He variously labeled this overload as neurasthenia, a weakness of the nervous system, or nervous exhaustion. This condition, very much equivalent to our modern understanding of chronic stress, was characterized by Beard has exhibiting symptoms of severe anxiety, unexplained fatigue, and irrational fears—a state of affairs that caused an inability of the individual’s nervous system to meet the demands of daily life.

Growing Interest in Pastor Stress and Burnout

The issue of the biopsychosocial consequences of acute and chronic stress on church ministers has attracted nationwide attention over the last few years, and the level of attention appears to be on the increase. Our post Stress and Burnout Endanger Clergy Health published on August 4, 2010 rapidly rose to second all-time most-read among Stresshacker readers. Clearly, the issue stirs interest among all of us, and especially pastors, church leaders and judicatories, not only for its health implications, but also for the consequences of chronic stress on interpersonal relationships, productivity, job satisfaction, the danger of burnout and of increasingly rapid turnover among church leaders of all denominations.

{tab=Research}
Obesity 18, 1867-1870 (September 2010) published the research High Rates of Obesity and Chronic Disease Among United Methodist Clergy by Rae Jean Proeschold-Bell and Sara H. LeGrand.

Researchers used self-reported data from United Methodist clergy to assess the prevalence of obesity and having ever been told certain chronic disease diagnoses.

Of all actively serving United Methodist clergy in North Carolina (NC), over 95% (n = 1726) completed self-report height and weight items and diagnosis questions from the Behavioral Risk Factor Surveillance Survey (BRFSS).

The questionnaires were used to calculate BMI categories and diagnosis prevalence rates for the clergy and to compare them to the NC population using BRFSS data. The obesity rate among clergy aged 35–64 years was 39.7%, or 10.3% higher than their NC counterparts in the general population.

Clergy also reported significantly higher rates of having ever been given diagnoses of diabetes, arthritis, high blood pressure, angina, and asthma compared to their NC peers.

This research is the most recent, most completed and empirically validated. Clearly it does not address but a few of consequences of stress and burnout. Its results cannot be extrapolated to other organizations, other locales and other manifestations of stress. Nonetheless, it is valuable as a snapshot that identifies an area of investigation that is worth exploring.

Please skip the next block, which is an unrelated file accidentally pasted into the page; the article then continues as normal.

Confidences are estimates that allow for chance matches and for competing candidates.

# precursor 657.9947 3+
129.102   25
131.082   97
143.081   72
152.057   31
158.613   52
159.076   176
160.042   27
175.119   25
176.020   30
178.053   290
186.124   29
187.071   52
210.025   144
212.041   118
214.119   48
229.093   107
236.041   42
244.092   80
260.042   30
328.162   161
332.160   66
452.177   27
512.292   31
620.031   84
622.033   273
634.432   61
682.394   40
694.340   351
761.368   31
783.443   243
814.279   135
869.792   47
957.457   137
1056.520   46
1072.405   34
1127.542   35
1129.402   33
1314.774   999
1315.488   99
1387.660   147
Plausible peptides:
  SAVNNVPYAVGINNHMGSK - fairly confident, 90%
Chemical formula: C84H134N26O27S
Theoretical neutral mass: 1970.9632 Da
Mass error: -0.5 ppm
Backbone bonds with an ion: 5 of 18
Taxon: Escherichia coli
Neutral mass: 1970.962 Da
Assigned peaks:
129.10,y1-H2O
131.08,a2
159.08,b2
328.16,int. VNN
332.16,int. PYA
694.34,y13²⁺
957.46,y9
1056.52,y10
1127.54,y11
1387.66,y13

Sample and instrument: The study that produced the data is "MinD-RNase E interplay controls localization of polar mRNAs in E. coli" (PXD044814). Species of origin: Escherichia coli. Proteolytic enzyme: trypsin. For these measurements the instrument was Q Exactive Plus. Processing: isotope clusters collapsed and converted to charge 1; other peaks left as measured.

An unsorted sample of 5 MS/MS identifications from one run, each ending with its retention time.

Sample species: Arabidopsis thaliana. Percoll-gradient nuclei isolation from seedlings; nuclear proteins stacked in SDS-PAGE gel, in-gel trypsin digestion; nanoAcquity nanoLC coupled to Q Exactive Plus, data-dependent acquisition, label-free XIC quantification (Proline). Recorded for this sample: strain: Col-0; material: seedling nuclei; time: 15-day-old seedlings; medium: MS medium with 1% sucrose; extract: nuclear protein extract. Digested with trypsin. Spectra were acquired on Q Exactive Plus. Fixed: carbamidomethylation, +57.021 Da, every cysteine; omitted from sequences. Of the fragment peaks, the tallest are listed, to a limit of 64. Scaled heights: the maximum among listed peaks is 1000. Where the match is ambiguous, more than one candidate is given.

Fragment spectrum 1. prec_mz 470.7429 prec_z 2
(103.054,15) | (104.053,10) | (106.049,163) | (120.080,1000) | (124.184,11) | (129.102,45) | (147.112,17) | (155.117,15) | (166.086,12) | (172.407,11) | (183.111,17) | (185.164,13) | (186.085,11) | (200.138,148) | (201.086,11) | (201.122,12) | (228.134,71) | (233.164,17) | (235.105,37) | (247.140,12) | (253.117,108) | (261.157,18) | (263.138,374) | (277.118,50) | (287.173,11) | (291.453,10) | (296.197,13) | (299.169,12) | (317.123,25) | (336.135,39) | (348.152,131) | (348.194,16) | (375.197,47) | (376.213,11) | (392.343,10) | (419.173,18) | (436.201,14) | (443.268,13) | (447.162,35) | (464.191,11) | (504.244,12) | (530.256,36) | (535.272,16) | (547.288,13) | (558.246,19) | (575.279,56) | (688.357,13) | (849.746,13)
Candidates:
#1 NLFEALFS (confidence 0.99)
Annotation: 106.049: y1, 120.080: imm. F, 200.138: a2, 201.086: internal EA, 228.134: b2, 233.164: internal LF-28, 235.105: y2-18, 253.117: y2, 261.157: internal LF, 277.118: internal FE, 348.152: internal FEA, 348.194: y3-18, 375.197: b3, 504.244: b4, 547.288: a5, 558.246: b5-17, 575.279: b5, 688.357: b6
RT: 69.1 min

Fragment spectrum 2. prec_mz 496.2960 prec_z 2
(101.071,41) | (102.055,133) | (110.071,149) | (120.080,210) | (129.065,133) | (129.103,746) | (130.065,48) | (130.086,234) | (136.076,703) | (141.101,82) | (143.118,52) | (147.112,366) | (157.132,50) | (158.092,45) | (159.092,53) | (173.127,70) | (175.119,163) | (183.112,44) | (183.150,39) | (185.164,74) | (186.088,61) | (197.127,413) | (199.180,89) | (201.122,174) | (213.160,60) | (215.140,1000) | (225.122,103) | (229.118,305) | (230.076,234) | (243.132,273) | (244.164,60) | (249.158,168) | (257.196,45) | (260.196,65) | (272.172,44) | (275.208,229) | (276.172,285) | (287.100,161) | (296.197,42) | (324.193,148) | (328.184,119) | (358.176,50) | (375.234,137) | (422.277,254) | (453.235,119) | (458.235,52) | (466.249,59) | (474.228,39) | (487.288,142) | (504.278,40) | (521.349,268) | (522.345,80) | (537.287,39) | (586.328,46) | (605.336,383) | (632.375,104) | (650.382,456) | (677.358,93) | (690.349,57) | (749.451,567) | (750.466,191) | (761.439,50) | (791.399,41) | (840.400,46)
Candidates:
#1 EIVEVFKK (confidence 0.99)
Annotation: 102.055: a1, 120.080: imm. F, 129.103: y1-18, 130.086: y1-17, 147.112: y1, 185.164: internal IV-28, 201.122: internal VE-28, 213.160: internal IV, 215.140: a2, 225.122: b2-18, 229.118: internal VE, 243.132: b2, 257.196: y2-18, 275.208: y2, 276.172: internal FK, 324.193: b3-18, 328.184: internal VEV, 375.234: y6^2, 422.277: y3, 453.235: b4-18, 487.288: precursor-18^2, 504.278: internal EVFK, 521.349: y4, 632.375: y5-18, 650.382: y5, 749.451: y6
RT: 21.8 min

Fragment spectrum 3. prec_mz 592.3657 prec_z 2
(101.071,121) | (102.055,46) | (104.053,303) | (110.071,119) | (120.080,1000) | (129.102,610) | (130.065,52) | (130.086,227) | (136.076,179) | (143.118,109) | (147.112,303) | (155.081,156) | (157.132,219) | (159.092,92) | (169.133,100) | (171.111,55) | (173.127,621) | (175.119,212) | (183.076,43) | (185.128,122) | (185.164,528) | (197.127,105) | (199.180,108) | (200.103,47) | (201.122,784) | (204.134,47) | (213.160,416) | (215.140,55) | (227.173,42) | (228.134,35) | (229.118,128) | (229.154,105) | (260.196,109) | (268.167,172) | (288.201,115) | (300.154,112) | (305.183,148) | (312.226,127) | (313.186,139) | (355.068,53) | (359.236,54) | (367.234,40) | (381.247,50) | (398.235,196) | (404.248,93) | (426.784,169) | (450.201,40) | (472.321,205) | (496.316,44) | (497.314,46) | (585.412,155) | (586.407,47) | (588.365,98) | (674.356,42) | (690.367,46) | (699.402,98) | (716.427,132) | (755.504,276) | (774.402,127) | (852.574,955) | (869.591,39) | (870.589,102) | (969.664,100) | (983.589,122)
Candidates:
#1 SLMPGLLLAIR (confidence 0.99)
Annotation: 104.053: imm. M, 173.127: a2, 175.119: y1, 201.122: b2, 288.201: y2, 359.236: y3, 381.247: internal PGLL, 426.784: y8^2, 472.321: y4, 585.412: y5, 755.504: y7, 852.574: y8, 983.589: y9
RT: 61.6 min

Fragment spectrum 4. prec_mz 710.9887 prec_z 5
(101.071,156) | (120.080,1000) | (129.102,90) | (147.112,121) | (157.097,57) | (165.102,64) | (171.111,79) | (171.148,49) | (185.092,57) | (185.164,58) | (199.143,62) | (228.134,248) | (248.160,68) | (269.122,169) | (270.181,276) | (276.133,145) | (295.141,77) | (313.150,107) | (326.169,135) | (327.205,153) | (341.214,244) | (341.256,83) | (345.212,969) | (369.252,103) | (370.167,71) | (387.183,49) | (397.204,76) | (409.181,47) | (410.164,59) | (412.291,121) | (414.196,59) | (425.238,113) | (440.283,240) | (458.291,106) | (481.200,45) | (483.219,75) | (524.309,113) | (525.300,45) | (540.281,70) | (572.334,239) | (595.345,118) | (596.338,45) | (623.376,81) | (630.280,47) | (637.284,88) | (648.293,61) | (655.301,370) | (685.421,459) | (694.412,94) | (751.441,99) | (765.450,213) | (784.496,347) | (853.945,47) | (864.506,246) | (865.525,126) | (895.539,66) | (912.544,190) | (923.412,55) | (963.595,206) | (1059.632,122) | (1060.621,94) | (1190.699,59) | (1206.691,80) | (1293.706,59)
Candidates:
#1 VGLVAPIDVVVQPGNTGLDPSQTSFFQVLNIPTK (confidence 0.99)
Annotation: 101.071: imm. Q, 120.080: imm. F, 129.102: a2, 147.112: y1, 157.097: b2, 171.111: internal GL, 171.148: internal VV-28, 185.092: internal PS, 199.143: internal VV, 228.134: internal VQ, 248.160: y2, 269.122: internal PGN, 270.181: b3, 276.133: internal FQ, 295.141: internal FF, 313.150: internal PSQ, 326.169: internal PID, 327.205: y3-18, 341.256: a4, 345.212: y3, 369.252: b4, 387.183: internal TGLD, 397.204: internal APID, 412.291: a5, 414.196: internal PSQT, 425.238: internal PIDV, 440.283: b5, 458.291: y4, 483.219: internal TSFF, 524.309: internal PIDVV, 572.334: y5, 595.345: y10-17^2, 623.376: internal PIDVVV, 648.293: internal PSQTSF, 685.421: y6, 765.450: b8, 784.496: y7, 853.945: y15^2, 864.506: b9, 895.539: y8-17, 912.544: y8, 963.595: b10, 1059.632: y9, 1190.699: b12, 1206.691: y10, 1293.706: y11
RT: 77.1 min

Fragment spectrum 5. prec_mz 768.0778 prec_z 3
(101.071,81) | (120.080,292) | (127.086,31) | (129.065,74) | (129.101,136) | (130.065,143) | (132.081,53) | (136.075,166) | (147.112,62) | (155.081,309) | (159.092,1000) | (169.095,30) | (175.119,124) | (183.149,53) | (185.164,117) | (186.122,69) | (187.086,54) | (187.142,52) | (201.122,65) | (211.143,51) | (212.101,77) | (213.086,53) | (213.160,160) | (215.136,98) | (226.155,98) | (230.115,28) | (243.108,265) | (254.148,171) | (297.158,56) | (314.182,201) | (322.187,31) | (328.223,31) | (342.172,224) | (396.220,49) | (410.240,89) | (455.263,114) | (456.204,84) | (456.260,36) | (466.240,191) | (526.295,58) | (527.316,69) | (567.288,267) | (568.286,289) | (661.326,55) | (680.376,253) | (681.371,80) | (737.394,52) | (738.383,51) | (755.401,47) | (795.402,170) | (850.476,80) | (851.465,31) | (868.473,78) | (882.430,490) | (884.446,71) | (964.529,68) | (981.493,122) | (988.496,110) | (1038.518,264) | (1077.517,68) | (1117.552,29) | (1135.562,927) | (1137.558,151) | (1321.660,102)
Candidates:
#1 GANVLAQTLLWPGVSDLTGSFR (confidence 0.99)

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Clergy Members Suffer From Burnout, Poor Health was broadcast by National Public Radio on Talk of the Nation (August 3, 2010) with guests: Paul Vitello, religion reporter, New York Times; Robin Swift, director of health programs at the Clergy Health Initiative, Duke University Divinity School.

The broadcast discusses how priests, ministers, rabbis and imams are generally driven by a sense of duty to answer calls for help. The guests touch on research, which shows that in many cases, pastors rarely find time for themselves. The hypothesis of the broadcast is that members of the clergy suffer from higher rates of depression, obesity and high blood pressure, and many are burning out. Listen to Talk of the Nation: Clergy Burnout [30 min 18 sec]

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Taking a Break From the Lord’s Work, written by Paul Vitello and published in The New York Times (August 1, 2010)

“Members of the clergy now suffer from obesity, hypertension and depression at rates higher than most Americans. In the last decade, their use of antidepressants has risen, while their life expectancy has fallen. Many would change jobs if they could.”